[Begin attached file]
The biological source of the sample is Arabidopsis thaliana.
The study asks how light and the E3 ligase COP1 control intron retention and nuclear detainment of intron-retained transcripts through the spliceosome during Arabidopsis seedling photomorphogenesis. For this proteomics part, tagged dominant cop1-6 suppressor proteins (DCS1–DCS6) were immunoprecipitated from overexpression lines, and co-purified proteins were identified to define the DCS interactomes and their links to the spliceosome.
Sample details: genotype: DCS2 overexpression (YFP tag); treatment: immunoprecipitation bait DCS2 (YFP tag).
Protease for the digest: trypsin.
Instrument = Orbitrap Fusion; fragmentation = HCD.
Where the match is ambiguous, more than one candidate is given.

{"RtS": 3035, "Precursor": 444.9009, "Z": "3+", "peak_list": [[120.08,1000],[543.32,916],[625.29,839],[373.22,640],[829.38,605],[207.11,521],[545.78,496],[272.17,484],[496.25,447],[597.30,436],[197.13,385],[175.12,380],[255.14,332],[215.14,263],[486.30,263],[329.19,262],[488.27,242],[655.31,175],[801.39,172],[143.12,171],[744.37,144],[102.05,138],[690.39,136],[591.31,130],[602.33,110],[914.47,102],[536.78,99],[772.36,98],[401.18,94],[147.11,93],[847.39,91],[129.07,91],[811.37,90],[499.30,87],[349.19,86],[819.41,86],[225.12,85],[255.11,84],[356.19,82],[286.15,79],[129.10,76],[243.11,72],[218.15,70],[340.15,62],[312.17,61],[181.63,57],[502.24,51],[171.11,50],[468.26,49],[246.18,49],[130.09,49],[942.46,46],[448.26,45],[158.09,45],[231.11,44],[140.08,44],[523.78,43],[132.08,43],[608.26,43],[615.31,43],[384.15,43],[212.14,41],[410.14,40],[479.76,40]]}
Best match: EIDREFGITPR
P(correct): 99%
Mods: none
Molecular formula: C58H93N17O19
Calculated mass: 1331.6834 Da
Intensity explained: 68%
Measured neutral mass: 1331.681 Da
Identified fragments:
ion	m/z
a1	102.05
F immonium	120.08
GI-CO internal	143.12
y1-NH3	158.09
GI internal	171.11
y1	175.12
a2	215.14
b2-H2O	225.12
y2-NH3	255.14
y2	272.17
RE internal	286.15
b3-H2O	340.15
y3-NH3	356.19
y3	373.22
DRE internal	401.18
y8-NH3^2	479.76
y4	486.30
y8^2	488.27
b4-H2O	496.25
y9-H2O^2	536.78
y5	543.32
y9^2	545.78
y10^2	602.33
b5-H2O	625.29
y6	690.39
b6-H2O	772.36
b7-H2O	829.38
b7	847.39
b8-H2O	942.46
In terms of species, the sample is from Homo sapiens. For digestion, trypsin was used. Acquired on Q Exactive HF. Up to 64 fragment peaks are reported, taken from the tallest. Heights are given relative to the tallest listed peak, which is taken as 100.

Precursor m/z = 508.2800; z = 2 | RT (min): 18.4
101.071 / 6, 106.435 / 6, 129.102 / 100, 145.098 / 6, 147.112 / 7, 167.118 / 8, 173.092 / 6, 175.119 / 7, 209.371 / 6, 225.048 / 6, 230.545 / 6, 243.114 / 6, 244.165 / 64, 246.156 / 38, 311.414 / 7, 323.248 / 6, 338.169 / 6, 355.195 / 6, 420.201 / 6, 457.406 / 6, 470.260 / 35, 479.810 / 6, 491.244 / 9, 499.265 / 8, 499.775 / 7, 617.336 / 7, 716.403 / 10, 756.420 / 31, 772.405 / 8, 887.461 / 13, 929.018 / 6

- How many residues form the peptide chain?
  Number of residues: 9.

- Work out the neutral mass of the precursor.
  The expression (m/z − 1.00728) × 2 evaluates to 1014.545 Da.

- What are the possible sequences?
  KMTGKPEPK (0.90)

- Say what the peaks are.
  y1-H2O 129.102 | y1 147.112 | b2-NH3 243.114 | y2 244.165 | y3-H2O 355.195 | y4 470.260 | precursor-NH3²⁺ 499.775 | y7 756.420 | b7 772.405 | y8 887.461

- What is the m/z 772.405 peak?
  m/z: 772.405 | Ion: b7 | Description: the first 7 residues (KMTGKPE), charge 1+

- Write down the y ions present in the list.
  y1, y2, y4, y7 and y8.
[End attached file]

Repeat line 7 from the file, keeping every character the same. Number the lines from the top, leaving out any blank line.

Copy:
{"RtS": 3035, "Precursor": 444.9009, "Z": "3+", "peak_list": [[120.08,1000],[543.32,916],[625.29,839],[373.22,640],[829.38,605],[207.11,521],[545.78,496],[272.17,484],[496.25,447],[597.30,436],[197.13,385],[175.12,380],[255.14,332],[215.14,263],[486.30,263],[329.19,262],[488.27,242],[655.31,175],[801.39,172],[143.12,171],[744.37,144],[102.05,138],[690.39,136],[591.31,130],[602.33,110],[914.47,102],[536.78,99],[772.36,98],[401.18,94],[147.11,93],[847.39,91],[129.07,91],[811.37,90],[499.30,87],[349.19,86],[819.41,86],[225.12,85],[255.11,84],[356.19,82],[286.15,79],[129.10,76],[243.11,72],[218.15,70],[340.15,62],[312.17,61],[181.63,57],[502.24,51],[171.11,50],[468.26,49],[246.18,49],[130.09,49],[942.46,46],[448.26,45],[158.09,45],[231.11,44],[140.08,44],[523.78,43],[132.08,43],[608.26,43],[615.31,43],[384.15,43],[212.14,41],[410.14,40],[479.76,40]]}